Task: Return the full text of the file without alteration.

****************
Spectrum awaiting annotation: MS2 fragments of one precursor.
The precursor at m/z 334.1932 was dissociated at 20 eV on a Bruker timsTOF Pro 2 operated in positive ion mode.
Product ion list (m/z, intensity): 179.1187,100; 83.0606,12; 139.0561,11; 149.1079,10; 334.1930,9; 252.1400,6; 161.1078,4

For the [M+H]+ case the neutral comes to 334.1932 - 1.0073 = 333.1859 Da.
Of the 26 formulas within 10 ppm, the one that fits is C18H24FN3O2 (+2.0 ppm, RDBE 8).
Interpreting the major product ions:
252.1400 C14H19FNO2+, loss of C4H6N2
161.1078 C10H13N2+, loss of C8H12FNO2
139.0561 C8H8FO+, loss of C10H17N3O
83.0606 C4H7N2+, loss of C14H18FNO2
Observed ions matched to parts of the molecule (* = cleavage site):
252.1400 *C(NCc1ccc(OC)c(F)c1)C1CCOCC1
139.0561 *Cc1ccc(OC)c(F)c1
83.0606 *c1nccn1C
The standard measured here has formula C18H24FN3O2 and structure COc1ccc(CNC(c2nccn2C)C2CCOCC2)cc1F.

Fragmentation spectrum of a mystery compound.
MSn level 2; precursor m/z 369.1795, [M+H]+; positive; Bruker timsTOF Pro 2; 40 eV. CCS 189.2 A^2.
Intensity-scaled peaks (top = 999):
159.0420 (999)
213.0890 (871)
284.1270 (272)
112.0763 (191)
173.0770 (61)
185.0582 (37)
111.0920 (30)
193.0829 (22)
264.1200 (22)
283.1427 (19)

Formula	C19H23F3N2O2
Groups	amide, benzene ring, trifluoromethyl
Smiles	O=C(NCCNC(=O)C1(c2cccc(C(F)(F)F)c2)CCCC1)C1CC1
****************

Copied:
Spectrum awaiting annotation: MS2 fragments of one precursor.
The precursor at m/z 334.1932 was dissociated at 20 eV on a Bruker timsTOF Pro 2 operated in positive ion mode.
Product ion list (m/z, intensity): 179.1187,100; 83.0606,12; 139.0561,11; 149.1079,10; 334.1930,9; 252.1400,6; 161.1078,4

For the [M+H]+ case the neutral comes to 334.1932 - 1.0073 = 333.1859 Da.
Of the 26 formulas within 10 ppm, the one that fits is C18H24FN3O2 (+2.0 ppm, RDBE 8).
Interpreting the major product ions:
252.1400 C14H19FNO2+, loss of C4H6N2
161.1078 C10H13N2+, loss of C8H12FNO2
139.0561 C8H8FO+, loss of C10H17N3O
83.0606 C4H7N2+, loss of C14H18FNO2
Observed ions matched to parts of the molecule (* = cleavage site):
252.1400 *C(NCc1ccc(OC)c(F)c1)C1CCOCC1
139.0561 *Cc1ccc(OC)c(F)c1
83.0606 *c1nccn1C
The standard measured here has formula C18H24FN3O2 and structure COc1ccc(CNC(c2nccn2C)C2CCOCC2)cc1F.

Fragmentation spectrum of a mystery compound.
MSn level 2; precursor m/z 369.1795, [M+H]+; positive; Bruker timsTOF Pro 2; 40 eV. CCS 189.2 A^2.
Intensity-scaled peaks (top = 999):
159.0420 (999)
213.0890 (871)
284.1270 (272)
112.0763 (191)
173.0770 (61)
185.0582 (37)
111.0920 (30)
193.0829 (22)
264.1200 (22)
283.1427 (19)

Formula	C19H23F3N2O2
Groups	amide, benzene ring, trifluoromethyl
Smiles	O=C(NCCNC(=O)C1(c2cccc(C(F)(F)F)c2)CCCC1)C1CC1